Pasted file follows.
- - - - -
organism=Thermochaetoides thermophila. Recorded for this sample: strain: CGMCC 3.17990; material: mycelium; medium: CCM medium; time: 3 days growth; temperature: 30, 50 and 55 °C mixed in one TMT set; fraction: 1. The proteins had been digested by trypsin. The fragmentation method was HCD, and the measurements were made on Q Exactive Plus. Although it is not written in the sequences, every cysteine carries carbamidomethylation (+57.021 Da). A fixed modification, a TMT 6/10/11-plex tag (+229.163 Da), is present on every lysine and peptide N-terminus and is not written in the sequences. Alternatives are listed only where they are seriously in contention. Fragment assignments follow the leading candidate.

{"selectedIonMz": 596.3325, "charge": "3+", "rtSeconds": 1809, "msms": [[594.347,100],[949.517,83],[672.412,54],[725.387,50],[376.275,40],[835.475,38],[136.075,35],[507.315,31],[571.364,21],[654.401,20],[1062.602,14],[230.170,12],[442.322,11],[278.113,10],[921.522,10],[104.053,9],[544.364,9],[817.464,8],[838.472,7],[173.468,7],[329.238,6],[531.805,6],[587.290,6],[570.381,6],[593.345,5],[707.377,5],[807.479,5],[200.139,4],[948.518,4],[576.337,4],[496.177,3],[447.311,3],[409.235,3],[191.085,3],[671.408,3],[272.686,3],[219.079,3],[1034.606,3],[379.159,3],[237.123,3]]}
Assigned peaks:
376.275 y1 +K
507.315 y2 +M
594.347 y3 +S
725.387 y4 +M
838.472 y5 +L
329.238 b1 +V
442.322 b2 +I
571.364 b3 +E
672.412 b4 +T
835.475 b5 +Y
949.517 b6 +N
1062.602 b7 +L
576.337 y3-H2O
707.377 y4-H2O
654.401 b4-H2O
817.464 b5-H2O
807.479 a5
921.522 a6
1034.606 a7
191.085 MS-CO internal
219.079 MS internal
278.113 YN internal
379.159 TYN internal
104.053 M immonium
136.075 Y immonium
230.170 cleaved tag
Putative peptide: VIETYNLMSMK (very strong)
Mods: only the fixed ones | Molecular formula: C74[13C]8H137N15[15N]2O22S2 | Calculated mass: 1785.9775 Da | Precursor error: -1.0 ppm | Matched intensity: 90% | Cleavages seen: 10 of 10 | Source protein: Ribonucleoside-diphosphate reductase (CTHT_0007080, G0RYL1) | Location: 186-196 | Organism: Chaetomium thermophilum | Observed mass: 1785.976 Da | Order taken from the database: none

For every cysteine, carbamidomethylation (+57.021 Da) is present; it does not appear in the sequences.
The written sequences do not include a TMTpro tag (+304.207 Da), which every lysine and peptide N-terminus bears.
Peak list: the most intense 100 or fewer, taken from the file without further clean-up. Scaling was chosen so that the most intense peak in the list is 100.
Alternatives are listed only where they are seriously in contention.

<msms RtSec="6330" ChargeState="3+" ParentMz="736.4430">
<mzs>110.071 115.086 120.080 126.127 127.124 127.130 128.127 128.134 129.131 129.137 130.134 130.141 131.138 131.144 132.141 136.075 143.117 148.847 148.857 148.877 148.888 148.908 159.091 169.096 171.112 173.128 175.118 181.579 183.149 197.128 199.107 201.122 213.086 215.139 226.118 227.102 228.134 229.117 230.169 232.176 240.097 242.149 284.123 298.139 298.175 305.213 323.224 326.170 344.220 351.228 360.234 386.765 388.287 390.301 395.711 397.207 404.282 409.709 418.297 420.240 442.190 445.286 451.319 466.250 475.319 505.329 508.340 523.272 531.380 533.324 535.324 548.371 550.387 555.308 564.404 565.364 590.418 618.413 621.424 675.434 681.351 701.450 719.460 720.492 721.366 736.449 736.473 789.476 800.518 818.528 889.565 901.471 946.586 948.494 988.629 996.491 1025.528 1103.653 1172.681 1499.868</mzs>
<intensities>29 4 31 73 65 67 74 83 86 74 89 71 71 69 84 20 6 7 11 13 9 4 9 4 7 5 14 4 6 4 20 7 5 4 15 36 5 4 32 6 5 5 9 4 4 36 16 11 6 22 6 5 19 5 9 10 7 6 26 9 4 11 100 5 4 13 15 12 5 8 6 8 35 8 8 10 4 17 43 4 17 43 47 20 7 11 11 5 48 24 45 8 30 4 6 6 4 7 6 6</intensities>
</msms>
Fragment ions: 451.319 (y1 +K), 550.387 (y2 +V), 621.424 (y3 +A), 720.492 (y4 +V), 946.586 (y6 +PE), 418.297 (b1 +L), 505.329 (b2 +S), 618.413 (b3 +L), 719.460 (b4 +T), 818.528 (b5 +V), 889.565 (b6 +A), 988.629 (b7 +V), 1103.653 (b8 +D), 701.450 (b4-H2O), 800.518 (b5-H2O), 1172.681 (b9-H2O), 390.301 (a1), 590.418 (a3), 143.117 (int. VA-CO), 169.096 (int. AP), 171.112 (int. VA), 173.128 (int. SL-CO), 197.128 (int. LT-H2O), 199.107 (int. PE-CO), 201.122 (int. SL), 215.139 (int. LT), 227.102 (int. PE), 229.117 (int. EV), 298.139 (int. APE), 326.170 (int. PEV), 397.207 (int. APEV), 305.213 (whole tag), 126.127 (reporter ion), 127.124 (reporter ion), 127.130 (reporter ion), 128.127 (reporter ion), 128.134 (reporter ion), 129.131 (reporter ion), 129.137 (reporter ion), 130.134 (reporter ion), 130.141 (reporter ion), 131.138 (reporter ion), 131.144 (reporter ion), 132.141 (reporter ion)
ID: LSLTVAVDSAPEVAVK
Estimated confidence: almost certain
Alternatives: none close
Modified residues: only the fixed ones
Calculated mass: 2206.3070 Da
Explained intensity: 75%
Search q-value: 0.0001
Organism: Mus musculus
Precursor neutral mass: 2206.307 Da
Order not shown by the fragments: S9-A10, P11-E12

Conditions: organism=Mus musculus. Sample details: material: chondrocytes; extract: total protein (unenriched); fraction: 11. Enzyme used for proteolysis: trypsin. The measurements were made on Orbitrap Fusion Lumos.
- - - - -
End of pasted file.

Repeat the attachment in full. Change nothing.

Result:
organism=Thermochaetoides thermophila. Recorded for this sample: strain: CGMCC 3.17990; material: mycelium; medium: CCM medium; time: 3 days growth; temperature: 30, 50 and 55 °C mixed in one TMT set; fraction: 1. The proteins had been digested by trypsin. The fragmentation method was HCD, and the measurements were made on Q Exactive Plus. Although it is not written in the sequences, every cysteine carries carbamidomethylation (+57.021 Da). A fixed modification, a TMT 6/10/11-plex tag (+229.163 Da), is present on every lysine and peptide N-terminus and is not written in the sequences. Alternatives are listed only where they are seriously in contention. Fragment assignments follow the leading candidate.

{"selectedIonMz": 596.3325, "charge": "3+", "rtSeconds": 1809, "msms": [[594.347,100],[949.517,83],[672.412,54],[725.387,50],[376.275,40],[835.475,38],[136.075,35],[507.315,31],[571.364,21],[654.401,20],[1062.602,14],[230.170,12],[442.322,11],[278.113,10],[921.522,10],[104.053,9],[544.364,9],[817.464,8],[838.472,7],[173.468,7],[329.238,6],[531.805,6],[587.290,6],[570.381,6],[593.345,5],[707.377,5],[807.479,5],[200.139,4],[948.518,4],[576.337,4],[496.177,3],[447.311,3],[409.235,3],[191.085,3],[671.408,3],[272.686,3],[219.079,3],[1034.606,3],[379.159,3],[237.123,3]]}
Assigned peaks:
376.275 y1 +K
507.315 y2 +M
594.347 y3 +S
725.387 y4 +M
838.472 y5 +L
329.238 b1 +V
442.322 b2 +I
571.364 b3 +E
672.412 b4 +T
835.475 b5 +Y
949.517 b6 +N
1062.602 b7 +L
576.337 y3-H2O
707.377 y4-H2O
654.401 b4-H2O
817.464 b5-H2O
807.479 a5
921.522 a6
1034.606 a7
191.085 MS-CO internal
219.079 MS internal
278.113 YN internal
379.159 TYN internal
104.053 M immonium
136.075 Y immonium
230.170 cleaved tag
Putative peptide: VIETYNLMSMK (very strong)
Mods: only the fixed ones | Molecular formula: C74[13C]8H137N15[15N]2O22S2 | Calculated mass: 1785.9775 Da | Precursor error: -1.0 ppm | Matched intensity: 90% | Cleavages seen: 10 of 10 | Source protein: Ribonucleoside-diphosphate reductase (CTHT_0007080, G0RYL1) | Location: 186-196 | Organism: Chaetomium thermophilum | Observed mass: 1785.976 Da | Order taken from the database: none

For every cysteine, carbamidomethylation (+57.021 Da) is present; it does not appear in the sequences.
The written sequences do not include a TMTpro tag (+304.207 Da), which every lysine and peptide N-terminus bears.
Peak list: the most intense 100 or fewer, taken from the file without further clean-up. Scaling was chosen so that the most intense peak in the list is 100.
Alternatives are listed only where they are seriously in contention.

<msms RtSec="6330" ChargeState="3+" ParentMz="736.4430">
<mzs>110.071 115.086 120.080 126.127 127.124 127.130 128.127 128.134 129.131 129.137 130.134 130.141 131.138 131.144 132.141 136.075 143.117 148.847 148.857 148.877 148.888 148.908 159.091 169.096 171.112 173.128 175.118 181.579 183.149 197.128 199.107 201.122 213.086 215.139 226.118 227.102 228.134 229.117 230.169 232.176 240.097 242.149 284.123 298.139 298.175 305.213 323.224 326.170 344.220 351.228 360.234 386.765 388.287 390.301 395.711 397.207 404.282 409.709 418.297 420.240 442.190 445.286 451.319 466.250 475.319 505.329 508.340 523.272 531.380 533.324 535.324 548.371 550.387 555.308 564.404 565.364 590.418 618.413 621.424 675.434 681.351 701.450 719.460 720.492 721.366 736.449 736.473 789.476 800.518 818.528 889.565 901.471 946.586 948.494 988.629 996.491 1025.528 1103.653 1172.681 1499.868</mzs>
<intensities>29 4 31 73 65 67 74 83 86 74 89 71 71 69 84 20 6 7 11 13 9 4 9 4 7 5 14 4 6 4 20 7 5 4 15 36 5 4 32 6 5 5 9 4 4 36 16 11 6 22 6 5 19 5 9 10 7 6 26 9 4 11 100 5 4 13 15 12 5 8 6 8 35 8 8 10 4 17 43 4 17 43 47 20 7 11 11 5 48 24 45 8 30 4 6 6 4 7 6 6</intensities>
</msms>
Fragment ions: 451.319 (y1 +K), 550.387 (y2 +V), 621.424 (y3 +A), 720.492 (y4 +V), 946.586 (y6 +PE), 418.297 (b1 +L), 505.329 (b2 +S), 618.413 (b3 +L), 719.460 (b4 +T), 818.528 (b5 +V), 889.565 (b6 +A), 988.629 (b7 +V), 1103.653 (b8 +D), 701.450 (b4-H2O), 800.518 (b5-H2O), 1172.681 (b9-H2O), 390.301 (a1), 590.418 (a3), 143.117 (int. VA-CO), 169.096 (int. AP), 171.112 (int. VA), 173.128 (int. SL-CO), 197.128 (int. LT-H2O), 199.107 (int. PE-CO), 201.122 (int. SL), 215.139 (int. LT), 227.102 (int. PE), 229.117 (int. EV), 298.139 (int. APE), 326.170 (int. PEV), 397.207 (int. APEV), 305.213 (whole tag), 126.127 (reporter ion), 127.124 (reporter ion), 127.130 (reporter ion), 128.127 (reporter ion), 128.134 (reporter ion), 129.131 (reporter ion), 129.137 (reporter ion), 130.134 (reporter ion), 130.141 (reporter ion), 131.138 (reporter ion), 131.144 (reporter ion), 132.141 (reporter ion)
ID: LSLTVAVDSAPEVAVK
Estimated confidence: almost certain
Alternatives: none close
Modified residues: only the fixed ones
Calculated mass: 2206.3070 Da
Explained intensity: 75%
Search q-value: 0.0001
Organism: Mus musculus
Precursor neutral mass: 2206.307 Da
Order not shown by the fragments: S9-A10, P11-E12

Conditions: organism=Mus musculus. Sample details: material: chondrocytes; extract: total protein (unenriched); fraction: 11. Enzyme used for proteolysis: trypsin. The measurements were made on Orbitrap Fusion Lumos.